The only genuinely felt relationship depicted in the film is between two orphan girls, Voichita (Cosmina Stratan) and Alina (Cristina Flutur). Their relationship is founded on a mutual dependence on one another, and also veers into the sexual realm at times. They provide each other a tangible degree of comfort in a religious climate that seems to go against everything it preaches.
It is obvious that the extreme piousness of the community dictates choice and love, thereby depriving the individuals in the film any control over their own lives. Rather than deliver soulfulness and purpose, the dogmatic command of the church brings about despair and loss, best exemplified in the horrifically violent way the church tries to cure Alina of her ills by restraining her, leading to her untimely death. Undeniably, the conclusion of the film saps all the peace from the film, if it ever had any in the first place.
18. Anomalisa (2015)
Director Charlie Kaufman is somewhat of an expert on feelings of loss, emptiness, and sadness. In “Anomalisa”, an animated film, its tone is instantly recognizable as Kaufmanian. Michael (David Thewlis) is unhappy with the way his life has been tracking, and is rather numb to his experiences.
Simultaneously, Kaufman’s directorial decision to have all characters have the same voice is both hilarious and telling. Clearly, Michael sees everyone the same way: sad, and undeserving of his attention.
“Anomalisa” is founded on an existential crisis, but it emancipates itself from this description when Michael meets and falls in love with the flawed Lisa (Jennifer Jason Leigh). Although the film begins, steeped in sad loneliness, Michael’s love for Lisa allows the film to transition to a regenerative tone.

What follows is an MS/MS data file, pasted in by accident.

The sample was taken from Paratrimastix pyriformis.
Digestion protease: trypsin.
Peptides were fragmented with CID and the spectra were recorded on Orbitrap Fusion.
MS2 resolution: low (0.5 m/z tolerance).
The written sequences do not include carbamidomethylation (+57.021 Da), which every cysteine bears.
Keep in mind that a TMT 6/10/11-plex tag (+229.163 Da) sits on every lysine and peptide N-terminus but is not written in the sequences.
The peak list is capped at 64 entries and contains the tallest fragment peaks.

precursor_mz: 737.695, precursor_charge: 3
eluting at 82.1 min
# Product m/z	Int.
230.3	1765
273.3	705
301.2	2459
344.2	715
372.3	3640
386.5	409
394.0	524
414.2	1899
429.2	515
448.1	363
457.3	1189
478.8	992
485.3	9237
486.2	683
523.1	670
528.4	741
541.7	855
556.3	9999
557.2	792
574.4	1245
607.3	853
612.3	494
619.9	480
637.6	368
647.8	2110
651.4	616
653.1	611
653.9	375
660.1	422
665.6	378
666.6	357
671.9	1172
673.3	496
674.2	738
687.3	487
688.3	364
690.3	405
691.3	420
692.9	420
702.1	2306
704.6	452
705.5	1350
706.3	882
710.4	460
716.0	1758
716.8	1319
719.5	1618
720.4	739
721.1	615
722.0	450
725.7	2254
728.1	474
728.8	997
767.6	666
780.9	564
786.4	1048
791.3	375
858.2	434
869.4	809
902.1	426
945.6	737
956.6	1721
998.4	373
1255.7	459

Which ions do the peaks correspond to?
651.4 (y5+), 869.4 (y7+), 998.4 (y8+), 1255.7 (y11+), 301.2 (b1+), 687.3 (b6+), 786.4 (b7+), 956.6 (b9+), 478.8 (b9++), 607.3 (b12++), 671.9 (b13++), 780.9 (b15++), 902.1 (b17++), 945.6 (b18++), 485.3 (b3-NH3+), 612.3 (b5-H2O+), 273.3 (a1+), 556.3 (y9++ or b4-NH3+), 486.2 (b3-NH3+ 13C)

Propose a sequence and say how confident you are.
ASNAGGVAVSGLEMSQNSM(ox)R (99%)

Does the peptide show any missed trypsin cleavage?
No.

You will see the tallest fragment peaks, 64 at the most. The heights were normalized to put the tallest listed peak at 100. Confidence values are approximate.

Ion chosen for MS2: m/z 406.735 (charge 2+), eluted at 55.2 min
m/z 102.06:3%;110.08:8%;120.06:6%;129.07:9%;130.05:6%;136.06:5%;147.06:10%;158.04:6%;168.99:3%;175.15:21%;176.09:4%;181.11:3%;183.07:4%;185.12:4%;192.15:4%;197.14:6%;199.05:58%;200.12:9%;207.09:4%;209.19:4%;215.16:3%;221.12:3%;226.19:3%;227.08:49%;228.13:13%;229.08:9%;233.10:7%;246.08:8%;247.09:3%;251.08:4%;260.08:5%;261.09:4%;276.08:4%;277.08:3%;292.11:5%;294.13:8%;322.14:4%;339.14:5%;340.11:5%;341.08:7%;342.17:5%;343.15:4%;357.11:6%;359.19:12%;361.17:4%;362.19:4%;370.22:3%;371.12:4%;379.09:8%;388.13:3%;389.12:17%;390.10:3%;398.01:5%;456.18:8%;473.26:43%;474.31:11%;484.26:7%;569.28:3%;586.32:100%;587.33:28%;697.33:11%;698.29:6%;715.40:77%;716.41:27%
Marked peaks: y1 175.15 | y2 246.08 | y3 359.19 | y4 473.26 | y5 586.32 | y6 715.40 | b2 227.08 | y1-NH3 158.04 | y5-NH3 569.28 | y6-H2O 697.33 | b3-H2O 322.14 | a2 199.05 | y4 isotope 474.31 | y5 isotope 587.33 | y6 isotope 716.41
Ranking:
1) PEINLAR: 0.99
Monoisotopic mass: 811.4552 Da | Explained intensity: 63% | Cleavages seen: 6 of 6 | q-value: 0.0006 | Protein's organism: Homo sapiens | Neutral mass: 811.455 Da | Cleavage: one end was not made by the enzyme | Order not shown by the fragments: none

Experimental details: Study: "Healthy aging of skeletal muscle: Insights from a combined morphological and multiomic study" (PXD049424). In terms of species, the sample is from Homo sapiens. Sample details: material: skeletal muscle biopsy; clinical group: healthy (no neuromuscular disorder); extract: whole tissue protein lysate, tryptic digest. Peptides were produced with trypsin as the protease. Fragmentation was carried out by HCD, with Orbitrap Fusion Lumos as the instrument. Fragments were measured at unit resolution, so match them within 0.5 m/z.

17. One Hour Photo (2002)
“One Hour Photo” is ostensibly a thriller, condemning its main character, Seymour Parrish (Robin Williams), for his creepily intrusive voyeurism toward an ordinary family. However, Parrish’s dysfunctional actions originate from an uglier source that allows us to sympathize with his unenviable situation.
Parrish is a diligent worker at a local convenience-like store, preparing and selling photo stock. We get the sense early on that his application to work emanates from a lack of meaning in the rest of his life, particularly in his absence of a social life. His unhealthy obsession of the Yorkin family, who repeatedly comes into the store, is patently misapplied and inappropriate.
But, we can’t help but understand this as a manifestation of his loneliness. Most notably, his anger toward Will Yorkin (Michael Vartan) for having an affair is understandably due to his utter isolation. Parrish is intent on humiliating Will because he has compromised everything that Parrish wants and will never get.